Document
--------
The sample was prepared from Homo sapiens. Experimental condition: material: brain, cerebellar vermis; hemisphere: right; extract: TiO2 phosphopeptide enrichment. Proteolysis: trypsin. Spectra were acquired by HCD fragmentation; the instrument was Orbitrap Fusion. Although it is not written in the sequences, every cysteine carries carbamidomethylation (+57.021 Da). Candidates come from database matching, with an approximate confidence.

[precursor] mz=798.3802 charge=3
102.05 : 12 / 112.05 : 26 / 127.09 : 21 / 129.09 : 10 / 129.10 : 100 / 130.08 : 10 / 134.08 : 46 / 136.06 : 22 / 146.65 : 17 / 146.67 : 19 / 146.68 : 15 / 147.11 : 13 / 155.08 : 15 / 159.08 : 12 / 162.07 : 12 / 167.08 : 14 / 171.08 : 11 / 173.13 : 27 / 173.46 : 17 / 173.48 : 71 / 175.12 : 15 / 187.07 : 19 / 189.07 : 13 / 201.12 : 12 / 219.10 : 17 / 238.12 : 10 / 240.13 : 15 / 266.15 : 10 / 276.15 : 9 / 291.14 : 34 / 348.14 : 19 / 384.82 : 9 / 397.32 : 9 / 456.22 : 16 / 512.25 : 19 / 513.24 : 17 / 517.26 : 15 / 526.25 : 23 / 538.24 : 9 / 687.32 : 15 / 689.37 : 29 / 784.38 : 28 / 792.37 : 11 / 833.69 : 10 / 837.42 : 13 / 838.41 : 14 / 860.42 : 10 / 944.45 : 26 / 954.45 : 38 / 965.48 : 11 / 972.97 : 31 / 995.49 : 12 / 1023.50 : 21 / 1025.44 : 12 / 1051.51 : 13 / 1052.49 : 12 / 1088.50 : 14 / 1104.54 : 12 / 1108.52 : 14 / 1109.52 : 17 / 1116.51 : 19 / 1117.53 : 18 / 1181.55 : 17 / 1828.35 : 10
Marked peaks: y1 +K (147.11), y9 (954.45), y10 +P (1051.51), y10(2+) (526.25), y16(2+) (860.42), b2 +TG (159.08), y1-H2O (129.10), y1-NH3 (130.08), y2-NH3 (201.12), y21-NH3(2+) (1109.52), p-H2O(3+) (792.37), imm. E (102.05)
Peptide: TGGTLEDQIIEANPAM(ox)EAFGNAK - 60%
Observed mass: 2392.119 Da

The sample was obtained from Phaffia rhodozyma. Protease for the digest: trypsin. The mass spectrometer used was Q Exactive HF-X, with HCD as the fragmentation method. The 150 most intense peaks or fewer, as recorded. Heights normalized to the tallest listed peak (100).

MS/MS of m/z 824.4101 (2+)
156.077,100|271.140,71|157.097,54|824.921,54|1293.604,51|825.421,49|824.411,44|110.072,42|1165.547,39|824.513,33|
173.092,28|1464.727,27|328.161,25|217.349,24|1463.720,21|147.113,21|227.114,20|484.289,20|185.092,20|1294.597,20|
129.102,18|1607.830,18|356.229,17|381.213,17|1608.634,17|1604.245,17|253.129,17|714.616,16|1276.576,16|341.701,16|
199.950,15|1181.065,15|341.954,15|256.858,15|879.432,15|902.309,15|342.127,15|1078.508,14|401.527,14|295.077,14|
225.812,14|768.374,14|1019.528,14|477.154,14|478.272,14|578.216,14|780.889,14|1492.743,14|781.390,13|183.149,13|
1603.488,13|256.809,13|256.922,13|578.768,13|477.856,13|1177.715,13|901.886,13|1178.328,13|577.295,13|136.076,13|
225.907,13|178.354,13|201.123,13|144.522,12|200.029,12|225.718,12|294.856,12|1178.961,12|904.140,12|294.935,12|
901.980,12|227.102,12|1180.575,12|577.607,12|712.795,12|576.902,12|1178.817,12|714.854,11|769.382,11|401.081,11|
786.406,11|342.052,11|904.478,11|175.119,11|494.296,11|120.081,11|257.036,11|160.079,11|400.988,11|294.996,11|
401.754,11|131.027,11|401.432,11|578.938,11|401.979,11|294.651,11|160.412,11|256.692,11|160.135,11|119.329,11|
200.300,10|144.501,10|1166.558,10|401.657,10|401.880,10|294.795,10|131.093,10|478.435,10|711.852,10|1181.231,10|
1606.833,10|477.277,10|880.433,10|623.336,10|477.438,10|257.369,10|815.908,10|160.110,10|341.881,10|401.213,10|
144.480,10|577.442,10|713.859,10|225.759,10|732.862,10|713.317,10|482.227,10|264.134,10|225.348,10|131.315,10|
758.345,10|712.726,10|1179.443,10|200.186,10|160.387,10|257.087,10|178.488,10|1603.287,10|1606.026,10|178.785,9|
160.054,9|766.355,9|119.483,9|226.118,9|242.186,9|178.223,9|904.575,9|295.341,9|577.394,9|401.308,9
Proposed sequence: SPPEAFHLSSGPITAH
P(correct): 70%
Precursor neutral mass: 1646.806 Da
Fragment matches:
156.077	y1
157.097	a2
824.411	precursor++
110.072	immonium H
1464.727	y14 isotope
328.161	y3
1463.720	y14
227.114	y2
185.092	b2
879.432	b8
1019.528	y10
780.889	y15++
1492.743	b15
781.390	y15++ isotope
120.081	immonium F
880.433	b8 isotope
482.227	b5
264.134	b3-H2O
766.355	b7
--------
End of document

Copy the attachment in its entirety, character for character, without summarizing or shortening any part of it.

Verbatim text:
The sample was prepared from Homo sapiens. Experimental condition: material: brain, cerebellar vermis; hemisphere: right; extract: TiO2 phosphopeptide enrichment. Proteolysis: trypsin. Spectra were acquired by HCD fragmentation; the instrument was Orbitrap Fusion. Although it is not written in the sequences, every cysteine carries carbamidomethylation (+57.021 Da). Candidates come from database matching, with an approximate confidence.

[precursor] mz=798.3802 charge=3
102.05 : 12 / 112.05 : 26 / 127.09 : 21 / 129.09 : 10 / 129.10 : 100 / 130.08 : 10 / 134.08 : 46 / 136.06 : 22 / 146.65 : 17 / 146.67 : 19 / 146.68 : 15 / 147.11 : 13 / 155.08 : 15 / 159.08 : 12 / 162.07 : 12 / 167.08 : 14 / 171.08 : 11 / 173.13 : 27 / 173.46 : 17 / 173.48 : 71 / 175.12 : 15 / 187.07 : 19 / 189.07 : 13 / 201.12 : 12 / 219.10 : 17 / 238.12 : 10 / 240.13 : 15 / 266.15 : 10 / 276.15 : 9 / 291.14 : 34 / 348.14 : 19 / 384.82 : 9 / 397.32 : 9 / 456.22 : 16 / 512.25 : 19 / 513.24 : 17 / 517.26 : 15 / 526.25 : 23 / 538.24 : 9 / 687.32 : 15 / 689.37 : 29 / 784.38 : 28 / 792.37 : 11 / 833.69 : 10 / 837.42 : 13 / 838.41 : 14 / 860.42 : 10 / 944.45 : 26 / 954.45 : 38 / 965.48 : 11 / 972.97 : 31 / 995.49 : 12 / 1023.50 : 21 / 1025.44 : 12 / 1051.51 : 13 / 1052.49 : 12 / 1088.50 : 14 / 1104.54 : 12 / 1108.52 : 14 / 1109.52 : 17 / 1116.51 : 19 / 1117.53 : 18 / 1181.55 : 17 / 1828.35 : 10
Marked peaks: y1 +K (147.11), y9 (954.45), y10 +P (1051.51), y10(2+) (526.25), y16(2+) (860.42), b2 +TG (159.08), y1-H2O (129.10), y1-NH3 (130.08), y2-NH3 (201.12), y21-NH3(2+) (1109.52), p-H2O(3+) (792.37), imm. E (102.05)
Peptide: TGGTLEDQIIEANPAM(ox)EAFGNAK - 60%
Observed mass: 2392.119 Da

The sample was obtained from Phaffia rhodozyma. Protease for the digest: trypsin. The mass spectrometer used was Q Exactive HF-X, with HCD as the fragmentation method. The 150 most intense peaks or fewer, as recorded. Heights normalized to the tallest listed peak (100).

MS/MS of m/z 824.4101 (2+)
156.077,100|271.140,71|157.097,54|824.921,54|1293.604,51|825.421,49|824.411,44|110.072,42|1165.547,39|824.513,33|
173.092,28|1464.727,27|328.161,25|217.349,24|1463.720,21|147.113,21|227.114,20|484.289,20|185.092,20|1294.597,20|
129.102,18|1607.830,18|356.229,17|381.213,17|1608.634,17|1604.245,17|253.129,17|714.616,16|1276.576,16|341.701,16|
199.950,15|1181.065,15|341.954,15|256.858,15|879.432,15|902.309,15|342.127,15|1078.508,14|401.527,14|295.077,14|
225.812,14|768.374,14|1019.528,14|477.154,14|478.272,14|578.216,14|780.889,14|1492.743,14|781.390,13|183.149,13|
1603.488,13|256.809,13|256.922,13|578.768,13|477.856,13|1177.715,13|901.886,13|1178.328,13|577.295,13|136.076,13|
225.907,13|178.354,13|201.123,13|144.522,12|200.029,12|225.718,12|294.856,12|1178.961,12|904.140,12|294.935,12|
901.980,12|227.102,12|1180.575,12|577.607,12|712.795,12|576.902,12|1178.817,12|714.854,11|769.382,11|401.081,11|
786.406,11|342.052,11|904.478,11|175.119,11|494.296,11|120.081,11|257.036,11|160.079,11|400.988,11|294.996,11|
401.754,11|131.027,11|401.432,11|578.938,11|401.979,11|294.651,11|160.412,11|256.692,11|160.135,11|119.329,11|
200.300,10|144.501,10|1166.558,10|401.657,10|401.880,10|294.795,10|131.093,10|478.435,10|711.852,10|1181.231,10|
1606.833,10|477.277,10|880.433,10|623.336,10|477.438,10|257.369,10|815.908,10|160.110,10|341.881,10|401.213,10|
144.480,10|577.442,10|713.859,10|225.759,10|732.862,10|713.317,10|482.227,10|264.134,10|225.348,10|131.315,10|
758.345,10|712.726,10|1179.443,10|200.186,10|160.387,10|257.087,10|178.488,10|1603.287,10|1606.026,10|178.785,9|
160.054,9|766.355,9|119.483,9|226.118,9|242.186,9|178.223,9|904.575,9|295.341,9|577.394,9|401.308,9
Proposed sequence: SPPEAFHLSSGPITAH
P(correct): 70%
Precursor neutral mass: 1646.806 Da
Fragment matches:
156.077	y1
157.097	a2
824.411	precursor++
110.072	immonium H
1464.727	y14 isotope
328.161	y3
1463.720	y14
227.114	y2
185.092	b2
879.432	b8
1019.528	y10
780.889	y15++
1492.743	b15
781.390	y15++ isotope
120.081	immonium F
880.433	b8 isotope
482.227	b5
264.134	b3-H2O
766.355	b7